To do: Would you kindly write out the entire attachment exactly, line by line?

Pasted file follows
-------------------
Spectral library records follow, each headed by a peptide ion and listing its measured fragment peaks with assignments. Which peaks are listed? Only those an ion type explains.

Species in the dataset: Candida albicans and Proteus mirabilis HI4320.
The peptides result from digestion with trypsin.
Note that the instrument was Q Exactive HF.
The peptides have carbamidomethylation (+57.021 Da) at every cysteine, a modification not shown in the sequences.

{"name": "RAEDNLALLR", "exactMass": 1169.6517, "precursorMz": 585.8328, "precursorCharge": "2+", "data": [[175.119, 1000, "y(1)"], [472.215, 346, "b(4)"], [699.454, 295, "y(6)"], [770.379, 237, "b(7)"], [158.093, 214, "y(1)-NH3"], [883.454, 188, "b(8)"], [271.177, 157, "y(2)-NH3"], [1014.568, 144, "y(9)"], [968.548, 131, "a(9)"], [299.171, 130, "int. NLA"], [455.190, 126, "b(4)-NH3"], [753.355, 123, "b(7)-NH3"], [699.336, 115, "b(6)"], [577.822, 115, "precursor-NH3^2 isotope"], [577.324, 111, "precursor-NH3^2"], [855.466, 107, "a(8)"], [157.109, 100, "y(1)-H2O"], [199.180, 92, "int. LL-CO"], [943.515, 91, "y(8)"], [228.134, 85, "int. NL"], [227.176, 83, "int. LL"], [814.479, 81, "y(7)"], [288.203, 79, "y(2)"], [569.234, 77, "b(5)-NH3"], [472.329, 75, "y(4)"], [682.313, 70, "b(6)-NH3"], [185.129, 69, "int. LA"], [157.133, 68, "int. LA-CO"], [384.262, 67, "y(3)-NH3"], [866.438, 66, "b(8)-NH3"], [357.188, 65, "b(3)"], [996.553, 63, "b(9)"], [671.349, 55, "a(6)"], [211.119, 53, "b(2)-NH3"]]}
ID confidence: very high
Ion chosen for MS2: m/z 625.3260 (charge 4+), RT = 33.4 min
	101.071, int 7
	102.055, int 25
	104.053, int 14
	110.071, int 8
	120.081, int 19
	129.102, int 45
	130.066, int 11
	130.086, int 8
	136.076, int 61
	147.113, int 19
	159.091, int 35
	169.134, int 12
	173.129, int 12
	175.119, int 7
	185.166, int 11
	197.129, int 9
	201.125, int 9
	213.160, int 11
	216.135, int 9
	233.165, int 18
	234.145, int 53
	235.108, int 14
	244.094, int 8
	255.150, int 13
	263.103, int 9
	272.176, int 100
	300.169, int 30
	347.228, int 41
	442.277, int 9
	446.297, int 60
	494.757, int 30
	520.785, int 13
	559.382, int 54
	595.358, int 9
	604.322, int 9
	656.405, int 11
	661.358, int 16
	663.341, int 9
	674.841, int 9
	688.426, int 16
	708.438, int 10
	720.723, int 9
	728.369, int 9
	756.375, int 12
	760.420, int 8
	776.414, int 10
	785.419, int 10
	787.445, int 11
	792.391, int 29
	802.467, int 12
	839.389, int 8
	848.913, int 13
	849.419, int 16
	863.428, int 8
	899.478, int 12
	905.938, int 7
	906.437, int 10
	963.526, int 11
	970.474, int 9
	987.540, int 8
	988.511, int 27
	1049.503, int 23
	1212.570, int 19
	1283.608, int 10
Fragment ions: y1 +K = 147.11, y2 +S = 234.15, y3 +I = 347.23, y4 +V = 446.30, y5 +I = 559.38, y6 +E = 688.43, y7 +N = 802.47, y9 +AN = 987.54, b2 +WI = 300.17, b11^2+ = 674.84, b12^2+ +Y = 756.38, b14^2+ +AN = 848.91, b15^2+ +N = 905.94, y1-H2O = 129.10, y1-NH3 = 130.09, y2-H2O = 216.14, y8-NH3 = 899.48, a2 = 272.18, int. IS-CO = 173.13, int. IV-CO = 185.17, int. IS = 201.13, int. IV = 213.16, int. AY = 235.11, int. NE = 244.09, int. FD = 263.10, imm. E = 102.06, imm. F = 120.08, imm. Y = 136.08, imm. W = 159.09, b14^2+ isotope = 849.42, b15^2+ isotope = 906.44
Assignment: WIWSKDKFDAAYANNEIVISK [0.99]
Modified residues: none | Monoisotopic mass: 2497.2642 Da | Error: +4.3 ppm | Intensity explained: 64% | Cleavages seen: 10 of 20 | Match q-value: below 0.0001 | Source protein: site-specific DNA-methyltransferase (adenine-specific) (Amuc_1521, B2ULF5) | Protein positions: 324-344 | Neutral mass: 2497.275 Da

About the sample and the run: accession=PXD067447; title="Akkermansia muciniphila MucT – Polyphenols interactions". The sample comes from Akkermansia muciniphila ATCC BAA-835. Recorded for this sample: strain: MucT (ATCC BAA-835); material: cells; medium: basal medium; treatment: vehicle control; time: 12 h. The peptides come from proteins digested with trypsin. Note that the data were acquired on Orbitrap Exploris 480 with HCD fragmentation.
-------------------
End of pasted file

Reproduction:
Spectral library records follow, each headed by a peptide ion and listing its measured fragment peaks with assignments. Which peaks are listed? Only those an ion type explains.

Species in the dataset: Candida albicans and Proteus mirabilis HI4320.
The peptides result from digestion with trypsin.
Note that the instrument was Q Exactive HF.
The peptides have carbamidomethylation (+57.021 Da) at every cysteine, a modification not shown in the sequences.

{"name": "RAEDNLALLR", "exactMass": 1169.6517, "precursorMz": 585.8328, "precursorCharge": "2+", "data": [[175.119, 1000, "y(1)"], [472.215, 346, "b(4)"], [699.454, 295, "y(6)"], [770.379, 237, "b(7)"], [158.093, 214, "y(1)-NH3"], [883.454, 188, "b(8)"], [271.177, 157, "y(2)-NH3"], [1014.568, 144, "y(9)"], [968.548, 131, "a(9)"], [299.171, 130, "int. NLA"], [455.190, 126, "b(4)-NH3"], [753.355, 123, "b(7)-NH3"], [699.336, 115, "b(6)"], [577.822, 115, "precursor-NH3^2 isotope"], [577.324, 111, "precursor-NH3^2"], [855.466, 107, "a(8)"], [157.109, 100, "y(1)-H2O"], [199.180, 92, "int. LL-CO"], [943.515, 91, "y(8)"], [228.134, 85, "int. NL"], [227.176, 83, "int. LL"], [814.479, 81, "y(7)"], [288.203, 79, "y(2)"], [569.234, 77, "b(5)-NH3"], [472.329, 75, "y(4)"], [682.313, 70, "b(6)-NH3"], [185.129, 69, "int. LA"], [157.133, 68, "int. LA-CO"], [384.262, 67, "y(3)-NH3"], [866.438, 66, "b(8)-NH3"], [357.188, 65, "b(3)"], [996.553, 63, "b(9)"], [671.349, 55, "a(6)"], [211.119, 53, "b(2)-NH3"]]}
ID confidence: very high
Ion chosen for MS2: m/z 625.3260 (charge 4+), RT = 33.4 min
	101.071, int 7
	102.055, int 25
	104.053, int 14
	110.071, int 8
	120.081, int 19
	129.102, int 45
	130.066, int 11
	130.086, int 8
	136.076, int 61
	147.113, int 19
	159.091, int 35
	169.134, int 12
	173.129, int 12
	175.119, int 7
	185.166, int 11
	197.129, int 9
	201.125, int 9
	213.160, int 11
	216.135, int 9
	233.165, int 18
	234.145, int 53
	235.108, int 14
	244.094, int 8
	255.150, int 13
	263.103, int 9
	272.176, int 100
	300.169, int 30
	347.228, int 41
	442.277, int 9
	446.297, int 60
	494.757, int 30
	520.785, int 13
	559.382, int 54
	595.358, int 9
	604.322, int 9
	656.405, int 11
	661.358, int 16
	663.341, int 9
	674.841, int 9
	688.426, int 16
	708.438, int 10
	720.723, int 9
	728.369, int 9
	756.375, int 12
	760.420, int 8
	776.414, int 10
	785.419, int 10
	787.445, int 11
	792.391, int 29
	802.467, int 12
	839.389, int 8
	848.913, int 13
	849.419, int 16
	863.428, int 8
	899.478, int 12
	905.938, int 7
	906.437, int 10
	963.526, int 11
	970.474, int 9
	987.540, int 8
	988.511, int 27
	1049.503, int 23
	1212.570, int 19
	1283.608, int 10
Fragment ions: y1 +K = 147.11, y2 +S = 234.15, y3 +I = 347.23, y4 +V = 446.30, y5 +I = 559.38, y6 +E = 688.43, y7 +N = 802.47, y9 +AN = 987.54, b2 +WI = 300.17, b11^2+ = 674.84, b12^2+ +Y = 756.38, b14^2+ +AN = 848.91, b15^2+ +N = 905.94, y1-H2O = 129.10, y1-NH3 = 130.09, y2-H2O = 216.14, y8-NH3 = 899.48, a2 = 272.18, int. IS-CO = 173.13, int. IV-CO = 185.17, int. IS = 201.13, int. IV = 213.16, int. AY = 235.11, int. NE = 244.09, int. FD = 263.10, imm. E = 102.06, imm. F = 120.08, imm. Y = 136.08, imm. W = 159.09, b14^2+ isotope = 849.42, b15^2+ isotope = 906.44
Assignment: WIWSKDKFDAAYANNEIVISK [0.99]
Modified residues: none | Monoisotopic mass: 2497.2642 Da | Error: +4.3 ppm | Intensity explained: 64% | Cleavages seen: 10 of 20 | Match q-value: below 0.0001 | Source protein: site-specific DNA-methyltransferase (adenine-specific) (Amuc_1521, B2ULF5) | Protein positions: 324-344 | Neutral mass: 2497.275 Da

About the sample and the run: accession=PXD067447; title="Akkermansia muciniphila MucT – Polyphenols interactions". The sample comes from Akkermansia muciniphila ATCC BAA-835. Recorded for this sample: strain: MucT (ATCC BAA-835); material: cells; medium: basal medium; treatment: vehicle control; time: 12 h. The peptides come from proteins digested with trypsin. Note that the data were acquired on Orbitrap Exploris 480 with HCD fragmentation.